But I had paused long enough. It was time to walk an hour downhill to the capital of champagne, the city of Épernay.
The approach to Épernay was industrial and dreary. Champagne, after all, is a business which requires massive shipments and nowhere was this more evident than the route into the city. Yet even the center of Épernay was, to me, nondescript. Apparently, February is not Épernay’s best look.
That perception changed once I started up the lavish Avenue of Champagne—a mile-long boulevard of estate after estate standing shoulder to shoulder like sentinels in parade dress. I slouched past in jeans and boots, schlepping my backpack. February, it turns out, doesn’t look great on me either. Clearly I wasn’t dressed to sample from this who’s who of champagne makers.
That was fine by me.
Instead, I spent the afternoon wandering the city, stopping at dimly lit coffee bars, and sitting on the occasional park bench until I checked into the family-owned guesthouse where I was staying near the train station. Early to bed with no supper was my reward after a long day. I fell into bed exhausted.
Day three, I had planned to walk to the grand cru village of Cramant to visit the champagne maker Voirin-Jumel before returning to Paris on day 4. Before the hike to Cramant, I set out early with an entire morning to explore and decided to walk the Avenue of Champagne one more time.
As I turned the corner, I was met by protestors, the champagne workers union of Épernay, who also, it turns out, planned to walk the avenue. It was a sonic BOOM and acrid smoke-filled parade. I turned down a side street and scampered away.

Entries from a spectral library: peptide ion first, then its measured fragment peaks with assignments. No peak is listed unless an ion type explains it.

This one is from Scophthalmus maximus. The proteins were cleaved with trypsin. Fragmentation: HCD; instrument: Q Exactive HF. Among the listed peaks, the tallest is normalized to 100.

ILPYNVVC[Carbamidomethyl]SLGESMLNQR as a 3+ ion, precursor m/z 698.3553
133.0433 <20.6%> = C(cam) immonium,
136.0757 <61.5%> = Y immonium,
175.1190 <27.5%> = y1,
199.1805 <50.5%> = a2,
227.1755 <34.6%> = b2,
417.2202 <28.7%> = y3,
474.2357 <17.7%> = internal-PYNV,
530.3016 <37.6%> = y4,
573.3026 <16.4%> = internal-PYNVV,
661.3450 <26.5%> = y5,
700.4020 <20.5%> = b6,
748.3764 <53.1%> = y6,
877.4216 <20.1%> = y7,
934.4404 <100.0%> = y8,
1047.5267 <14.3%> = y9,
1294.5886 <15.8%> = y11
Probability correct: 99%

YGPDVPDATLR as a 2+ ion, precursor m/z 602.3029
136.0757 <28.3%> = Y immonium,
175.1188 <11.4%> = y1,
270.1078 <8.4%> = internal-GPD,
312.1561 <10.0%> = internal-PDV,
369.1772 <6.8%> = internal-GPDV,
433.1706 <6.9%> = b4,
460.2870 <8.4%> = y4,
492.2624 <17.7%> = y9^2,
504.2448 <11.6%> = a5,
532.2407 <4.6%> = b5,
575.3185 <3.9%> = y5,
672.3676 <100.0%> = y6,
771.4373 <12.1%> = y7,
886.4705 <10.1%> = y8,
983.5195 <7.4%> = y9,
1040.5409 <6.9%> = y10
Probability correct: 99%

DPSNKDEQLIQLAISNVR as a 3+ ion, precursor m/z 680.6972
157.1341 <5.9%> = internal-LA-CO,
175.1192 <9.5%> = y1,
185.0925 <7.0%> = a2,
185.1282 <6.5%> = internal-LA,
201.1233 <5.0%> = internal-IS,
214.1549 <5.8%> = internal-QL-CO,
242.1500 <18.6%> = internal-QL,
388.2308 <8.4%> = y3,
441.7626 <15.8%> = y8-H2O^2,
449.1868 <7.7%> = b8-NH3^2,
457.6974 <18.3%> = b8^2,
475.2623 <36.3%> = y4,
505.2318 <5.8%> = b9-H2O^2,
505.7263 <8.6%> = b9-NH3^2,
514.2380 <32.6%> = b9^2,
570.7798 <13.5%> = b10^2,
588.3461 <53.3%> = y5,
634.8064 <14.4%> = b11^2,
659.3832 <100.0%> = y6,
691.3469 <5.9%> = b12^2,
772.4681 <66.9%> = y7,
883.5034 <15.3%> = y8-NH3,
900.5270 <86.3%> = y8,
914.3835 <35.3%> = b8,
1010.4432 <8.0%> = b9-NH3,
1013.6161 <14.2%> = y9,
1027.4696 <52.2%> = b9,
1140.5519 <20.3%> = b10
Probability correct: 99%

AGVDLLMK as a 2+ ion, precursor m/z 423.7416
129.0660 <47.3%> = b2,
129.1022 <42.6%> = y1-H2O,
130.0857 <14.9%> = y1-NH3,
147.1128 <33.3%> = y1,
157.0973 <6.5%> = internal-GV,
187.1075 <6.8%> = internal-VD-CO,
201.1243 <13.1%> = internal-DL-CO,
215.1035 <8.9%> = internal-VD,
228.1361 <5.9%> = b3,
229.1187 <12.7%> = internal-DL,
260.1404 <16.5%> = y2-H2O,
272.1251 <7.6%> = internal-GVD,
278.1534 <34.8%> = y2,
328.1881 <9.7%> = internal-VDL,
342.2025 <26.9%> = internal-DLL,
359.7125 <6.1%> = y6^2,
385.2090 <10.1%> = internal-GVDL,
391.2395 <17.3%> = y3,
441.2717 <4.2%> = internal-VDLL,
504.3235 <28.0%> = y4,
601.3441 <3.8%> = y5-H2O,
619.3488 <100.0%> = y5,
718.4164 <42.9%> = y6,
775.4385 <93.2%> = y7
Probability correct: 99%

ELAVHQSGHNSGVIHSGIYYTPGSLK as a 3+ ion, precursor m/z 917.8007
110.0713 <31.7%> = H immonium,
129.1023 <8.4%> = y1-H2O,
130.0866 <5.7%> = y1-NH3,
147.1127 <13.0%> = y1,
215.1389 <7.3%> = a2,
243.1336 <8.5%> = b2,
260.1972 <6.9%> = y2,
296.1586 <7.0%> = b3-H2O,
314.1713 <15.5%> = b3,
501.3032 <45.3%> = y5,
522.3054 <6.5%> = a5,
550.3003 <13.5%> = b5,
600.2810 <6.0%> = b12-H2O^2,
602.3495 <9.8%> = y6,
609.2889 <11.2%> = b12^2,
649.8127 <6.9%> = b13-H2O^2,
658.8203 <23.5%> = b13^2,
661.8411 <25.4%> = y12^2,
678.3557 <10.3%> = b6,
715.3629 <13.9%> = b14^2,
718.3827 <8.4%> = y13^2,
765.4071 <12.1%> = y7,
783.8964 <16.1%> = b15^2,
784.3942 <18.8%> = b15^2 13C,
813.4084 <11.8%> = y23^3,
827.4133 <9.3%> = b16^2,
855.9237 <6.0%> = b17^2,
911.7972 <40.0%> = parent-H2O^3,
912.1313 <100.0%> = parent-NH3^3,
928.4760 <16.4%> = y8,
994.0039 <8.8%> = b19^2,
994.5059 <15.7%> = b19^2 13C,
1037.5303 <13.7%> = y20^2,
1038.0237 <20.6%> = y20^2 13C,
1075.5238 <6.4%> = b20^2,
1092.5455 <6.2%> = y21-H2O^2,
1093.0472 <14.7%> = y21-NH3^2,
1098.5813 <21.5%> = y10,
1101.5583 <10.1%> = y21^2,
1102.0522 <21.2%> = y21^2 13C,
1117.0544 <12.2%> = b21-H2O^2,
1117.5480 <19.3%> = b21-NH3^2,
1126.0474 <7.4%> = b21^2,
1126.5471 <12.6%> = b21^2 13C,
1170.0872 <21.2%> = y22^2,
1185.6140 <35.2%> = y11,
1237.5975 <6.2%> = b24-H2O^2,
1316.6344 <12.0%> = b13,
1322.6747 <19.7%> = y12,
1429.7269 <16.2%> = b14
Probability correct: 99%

Protests like this occurred regularly in our neighborhood in Paris, so I was used to them and certainly not afraid. Yet with my peaceful morning plans thwarted, I realized I’d had enough. I returned to my guesthouse, grabbed my backpack, paid my bill in full, and left on the next train to Paris. If I hurried, I’d be home in time for lunch with Pat.
So I did, and I was.
Tip: before you go, and especially if you have little experience with champagne (or Bordeaux or Burgundy or wherever you’d like to explore), ask anyone you trust for recommendations. I solicited names of champagne makers from a French specialty wine shop in Virginia and from my wine man in Paris. I asked the sommelier at some of my favorite restaurants for advice (some of which carry very small names that don’t export). I discovered Voirin-Jumel at a champagne class in Philadelphia.
Since my goal was to walk, I took this list of champagne makers and mapped it. This discounted some of the list and created the framework for my walk.
Then I searched for a website or an email address for each of them. I found most places in champagne have tasting schedules online, and you can easily book. Others, I emailed and requested an appointment.
If you can get by in French, write in French. If you can’t, don’t panic. I found English to be much more universal in champagne than in other areas of France.
Be forewarned. In general, France isn’t like Napa Valley or the vineyards around Charlottesville. You can’t just show up and expect to taste but don’t let that stop you.
Categories: Exploring France